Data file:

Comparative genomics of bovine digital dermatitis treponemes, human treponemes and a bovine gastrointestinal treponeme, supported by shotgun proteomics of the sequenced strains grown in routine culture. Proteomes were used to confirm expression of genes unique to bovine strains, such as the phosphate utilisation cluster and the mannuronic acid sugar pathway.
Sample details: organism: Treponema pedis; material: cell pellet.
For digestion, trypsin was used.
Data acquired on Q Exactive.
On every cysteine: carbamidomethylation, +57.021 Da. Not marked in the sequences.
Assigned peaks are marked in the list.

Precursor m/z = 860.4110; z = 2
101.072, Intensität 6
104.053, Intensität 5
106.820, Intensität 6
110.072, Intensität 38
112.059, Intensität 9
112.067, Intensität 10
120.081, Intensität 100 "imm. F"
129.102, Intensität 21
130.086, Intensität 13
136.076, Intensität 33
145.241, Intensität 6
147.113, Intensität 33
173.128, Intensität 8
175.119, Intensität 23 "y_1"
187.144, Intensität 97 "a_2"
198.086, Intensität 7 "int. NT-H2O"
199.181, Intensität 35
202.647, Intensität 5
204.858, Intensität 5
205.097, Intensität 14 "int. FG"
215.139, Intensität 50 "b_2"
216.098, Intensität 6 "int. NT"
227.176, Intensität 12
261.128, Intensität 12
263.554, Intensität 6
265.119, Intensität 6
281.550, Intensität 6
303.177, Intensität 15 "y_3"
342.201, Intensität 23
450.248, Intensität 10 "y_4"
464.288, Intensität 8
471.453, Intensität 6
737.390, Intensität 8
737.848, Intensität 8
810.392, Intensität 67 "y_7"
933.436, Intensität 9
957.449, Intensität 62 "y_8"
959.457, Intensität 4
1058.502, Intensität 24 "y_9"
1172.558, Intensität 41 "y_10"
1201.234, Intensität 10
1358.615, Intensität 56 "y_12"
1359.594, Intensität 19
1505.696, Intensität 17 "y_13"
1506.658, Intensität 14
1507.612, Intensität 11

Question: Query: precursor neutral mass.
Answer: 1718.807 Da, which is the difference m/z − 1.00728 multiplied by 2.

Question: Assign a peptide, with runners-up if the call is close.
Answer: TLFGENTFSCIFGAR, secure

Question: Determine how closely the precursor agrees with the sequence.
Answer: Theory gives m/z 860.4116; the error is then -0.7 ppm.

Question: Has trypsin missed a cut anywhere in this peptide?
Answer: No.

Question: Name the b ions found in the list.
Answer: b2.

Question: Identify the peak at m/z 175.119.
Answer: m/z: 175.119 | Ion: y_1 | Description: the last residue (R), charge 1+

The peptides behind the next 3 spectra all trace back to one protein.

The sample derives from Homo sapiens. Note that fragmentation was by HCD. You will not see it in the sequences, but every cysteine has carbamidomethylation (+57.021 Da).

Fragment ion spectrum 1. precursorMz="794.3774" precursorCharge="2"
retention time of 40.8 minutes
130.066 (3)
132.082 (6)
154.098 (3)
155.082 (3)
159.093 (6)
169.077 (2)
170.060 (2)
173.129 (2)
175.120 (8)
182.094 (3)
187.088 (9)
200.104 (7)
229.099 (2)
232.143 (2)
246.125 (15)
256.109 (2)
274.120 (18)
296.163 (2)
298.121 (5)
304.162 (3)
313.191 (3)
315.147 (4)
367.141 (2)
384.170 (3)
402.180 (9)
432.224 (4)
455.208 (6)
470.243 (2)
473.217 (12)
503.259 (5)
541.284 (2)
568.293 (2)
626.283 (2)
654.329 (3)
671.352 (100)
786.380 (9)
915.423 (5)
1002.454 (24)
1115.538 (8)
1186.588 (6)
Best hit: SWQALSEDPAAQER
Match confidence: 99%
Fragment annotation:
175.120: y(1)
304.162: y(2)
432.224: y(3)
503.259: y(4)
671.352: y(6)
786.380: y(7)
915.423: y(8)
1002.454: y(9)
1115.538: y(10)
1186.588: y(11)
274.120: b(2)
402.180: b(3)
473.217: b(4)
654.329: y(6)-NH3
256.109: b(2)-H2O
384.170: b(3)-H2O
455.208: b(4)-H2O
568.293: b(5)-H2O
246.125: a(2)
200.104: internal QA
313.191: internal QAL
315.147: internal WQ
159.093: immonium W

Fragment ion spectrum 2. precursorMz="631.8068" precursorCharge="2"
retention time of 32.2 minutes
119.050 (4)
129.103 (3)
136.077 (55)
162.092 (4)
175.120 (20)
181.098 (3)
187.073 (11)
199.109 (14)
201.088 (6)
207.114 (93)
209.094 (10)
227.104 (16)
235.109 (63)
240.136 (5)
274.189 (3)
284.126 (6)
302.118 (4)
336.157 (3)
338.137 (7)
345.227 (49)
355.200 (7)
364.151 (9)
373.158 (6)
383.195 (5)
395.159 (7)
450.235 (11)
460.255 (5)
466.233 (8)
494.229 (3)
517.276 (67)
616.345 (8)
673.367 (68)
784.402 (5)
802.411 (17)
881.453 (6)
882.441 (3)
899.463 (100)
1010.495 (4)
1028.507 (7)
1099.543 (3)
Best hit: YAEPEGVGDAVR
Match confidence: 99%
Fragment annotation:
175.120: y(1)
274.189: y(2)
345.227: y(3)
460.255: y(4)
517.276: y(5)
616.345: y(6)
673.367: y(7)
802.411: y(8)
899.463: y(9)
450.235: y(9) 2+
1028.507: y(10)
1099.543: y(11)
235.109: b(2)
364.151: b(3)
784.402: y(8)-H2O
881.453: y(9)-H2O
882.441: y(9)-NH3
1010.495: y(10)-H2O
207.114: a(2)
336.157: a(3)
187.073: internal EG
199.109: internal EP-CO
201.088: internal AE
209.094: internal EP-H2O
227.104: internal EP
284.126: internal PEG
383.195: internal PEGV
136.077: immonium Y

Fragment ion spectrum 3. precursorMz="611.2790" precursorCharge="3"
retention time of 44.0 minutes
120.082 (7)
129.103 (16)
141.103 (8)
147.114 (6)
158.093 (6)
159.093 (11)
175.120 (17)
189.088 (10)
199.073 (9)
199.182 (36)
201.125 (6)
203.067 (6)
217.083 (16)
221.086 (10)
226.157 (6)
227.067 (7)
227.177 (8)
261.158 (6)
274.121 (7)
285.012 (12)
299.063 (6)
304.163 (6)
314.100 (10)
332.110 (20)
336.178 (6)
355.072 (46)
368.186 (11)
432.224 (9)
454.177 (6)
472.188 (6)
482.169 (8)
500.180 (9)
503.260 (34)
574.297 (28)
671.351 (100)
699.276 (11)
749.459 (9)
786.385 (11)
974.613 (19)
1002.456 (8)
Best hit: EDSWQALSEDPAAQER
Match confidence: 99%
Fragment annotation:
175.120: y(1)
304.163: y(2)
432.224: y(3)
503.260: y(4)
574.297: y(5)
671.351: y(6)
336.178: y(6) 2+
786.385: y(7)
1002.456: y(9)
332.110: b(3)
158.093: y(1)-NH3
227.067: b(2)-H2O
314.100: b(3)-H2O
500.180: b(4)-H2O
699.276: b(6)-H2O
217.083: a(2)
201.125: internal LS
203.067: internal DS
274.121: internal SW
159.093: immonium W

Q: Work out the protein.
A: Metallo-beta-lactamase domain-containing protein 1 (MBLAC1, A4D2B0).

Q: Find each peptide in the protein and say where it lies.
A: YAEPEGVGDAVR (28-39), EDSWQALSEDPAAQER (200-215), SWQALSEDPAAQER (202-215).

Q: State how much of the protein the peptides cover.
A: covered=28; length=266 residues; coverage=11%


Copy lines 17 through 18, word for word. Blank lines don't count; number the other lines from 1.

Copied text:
136.076, Intensität 33
145.241, Intensität 6